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Entries in Quadruplets (2)

Monday
Feb182013

Texas Mom Delivers Quadruplets: Two Sets of Identical Twins

Gina Sunseri/ABC News(HOUSTON) -- A Texas couple trying to give their son a little sibling gave him four brothers instead, beating the odds to deliver quadruplets — two sets of identical twin boys conceived at the same time.

Tressa Montalvo, 36, gave birth to quadruplets Ace, Blaine, Cash and Dylan on Valentine ’s Day, according to a statement from The Woman’s Hospital of Texas in Houston. Ace and Blaine shared one placenta, while Cash and Dylan shared another.

“We tried to stick to the A-B-C-D theme when naming them,” Montalvo said in the statement. “We didn’t expect it, we were trying for just one and we were blessed with four.”

Montalvo and her husband, Manuel Montalvo Jr., 43, thought they were having twins until their doctor detected a third fetal heartbeat. They were then referred to a maternal fetal medicine specialist, Dr. Brian Kirshon, who found a fourth heartbeat.

“We couldn’t have been more surprised when Dr. Kirshon told us we were having four babies and that they were two sets of twins,” Manuel Montalvo said in the statement. “We were trying for one little brother or sister for our two-and-a-half year old son, Memphis.”

Roughly two percent of all pregnancies result in one set of identical twins, when a fertilized egg splits into two embryos. The odds of having two sets at the same time? Pretty slim, according to Dr. James Grifo, director of the NYU Fertility Center.

“The chance of this outcome is approximately one in 10,000,” Grifo said of two embryos splitting after IVF. “This could also occur in a natural conception, but the chance of that is much [rarer].”

The Montalvos’ pregnancy was all natural, according to Tressa Montalvo.

“No fertility drugs were used. We planned the pregnancy — I guess we just succeeded a little too much!”

Because identical twins can share an amniotic sac and a placenta, they’re at risk for becoming tangled in each others’ umbilical cords and twin-to-twin transfusion syndrome — a rare placental disease that results in one twin getting less blood than the other.

“Having multiples certainly adds risk to a pregnancy in and of itself,” said Dr. Kimberly Gesci, an obstetrician at UH Case Medical Center in Cleveland, Ohio. “One of the biggest risks is preterm delivery and growth restriction.”

The Montalvo brood was born by C-section at 31 weeks. The newborns weighed between 3 pounds, 15 ounces and 2 pounds, 15 ounces.

While extremely rare, delivering two sets of identical twins isn’t unheard of. In April, 2011, Miranda and Josh Crawford of Charlotte, N.C. gave birth to identical twin girls and identical twin boys after undergoing in-vitro fertilization. And in 2002, Christina Tetrick of Wichita, Kan. was pregnant with two sets of identical twin boys, just like the Montalvos.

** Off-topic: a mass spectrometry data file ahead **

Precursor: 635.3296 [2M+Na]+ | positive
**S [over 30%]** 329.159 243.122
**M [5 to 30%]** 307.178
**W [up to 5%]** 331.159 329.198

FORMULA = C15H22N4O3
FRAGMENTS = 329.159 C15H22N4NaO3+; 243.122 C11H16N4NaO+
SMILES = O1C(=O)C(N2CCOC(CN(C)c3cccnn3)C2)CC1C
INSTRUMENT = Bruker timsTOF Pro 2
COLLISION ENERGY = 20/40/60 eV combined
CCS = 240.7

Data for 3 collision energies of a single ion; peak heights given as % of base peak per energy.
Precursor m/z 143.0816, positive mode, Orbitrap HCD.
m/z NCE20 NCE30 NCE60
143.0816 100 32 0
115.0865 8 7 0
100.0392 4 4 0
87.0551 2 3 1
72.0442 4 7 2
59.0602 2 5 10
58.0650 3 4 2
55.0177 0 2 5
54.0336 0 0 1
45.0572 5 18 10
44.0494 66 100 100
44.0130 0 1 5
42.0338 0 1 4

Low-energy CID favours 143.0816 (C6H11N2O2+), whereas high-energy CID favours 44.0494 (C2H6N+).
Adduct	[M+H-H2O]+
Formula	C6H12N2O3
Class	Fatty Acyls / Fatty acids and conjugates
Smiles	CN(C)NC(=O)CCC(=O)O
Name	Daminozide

But while the Montalvo house just got a lot more crowded, the mom and dad of five say they’re not done yet.

“We want a girl,” Manuel Montalvo said.

Copyright 2013 ABC News Radio

Tuesday
Apr122011

In Vitro Fertilization Gives Couple Two Sets of Identical Twins

Keith Brofsky/Photodisc/Thinkstock(CHARLOTTE, N.C.) -- "Babies, babies, babies."  That's how Miranda and Josh Crawford now describe a typical day after their two sets of identical twins -- quadruplets in all -- joined their two-year-old sister in February.

After trying to get pregnant for more than a year, Miranda, 34, and Josh, 28, of Charlotte, North Carolina, turned to artificial insemination, and then in vitro fertilization, to have their first daughter.  Doctors implanted two embryos into Miranda's uterus, and one survived.  On March 17, 2009, Miranda gave birth to baby Joslyn.

But Miranda, 34, and Josh, 28, both registered nurses, hoped to eventually expand their family over time to three or four children.

A year later, the couple sought out in vitro fertilization for a second time.  Again, doctors transferred two embryos into Miranda's uterus, and, just six weeks into the pregnancy, doctors told the couple that they would be having twins.

But the ultrasound was fuzzy, and both the doctor and Miranda wanted to confirm how many babies were growing in her belly.  She returned to the hospital four days later.  This time, the ultrasound was clear -- there were four hearts beating on the screen, not two.

"I was shocked, the doctor was shocked," Miranda said.  "Never had that happened in his entire career."

Typically one or two embryos are inserted into a woman's uterus during one round of IVF.  Even then, the patient typically has a 60 percent chance of getting pregnant at all.  But both embryos had split in Miranda's uterus to create two sets of identical twins.

"For a woman who is less than 35 years old, it is recommended that one or two embryos be transferred into the uterus during a fresh IVF cycle," said Dr. Jani Jensen, a physician in the department of reproductive endocrinology and infertility at Mayo Clinic.  "In this case, it appears that the guidelines were correctly followed, but that lightning struck twice."

"This is certainly an unusual outcome," Jensen said.  "I've never seen it happen quite like this."

Jensen said she has rarely seen embryos split, but doctors estimate that it can happen in a little more than one percent of IVF cycles, and slightly more if the embryos are transferred as blastocysts, or embryos that have developed longer outside the body.

Copyright 2011 ABC News Radio







ABC News Radio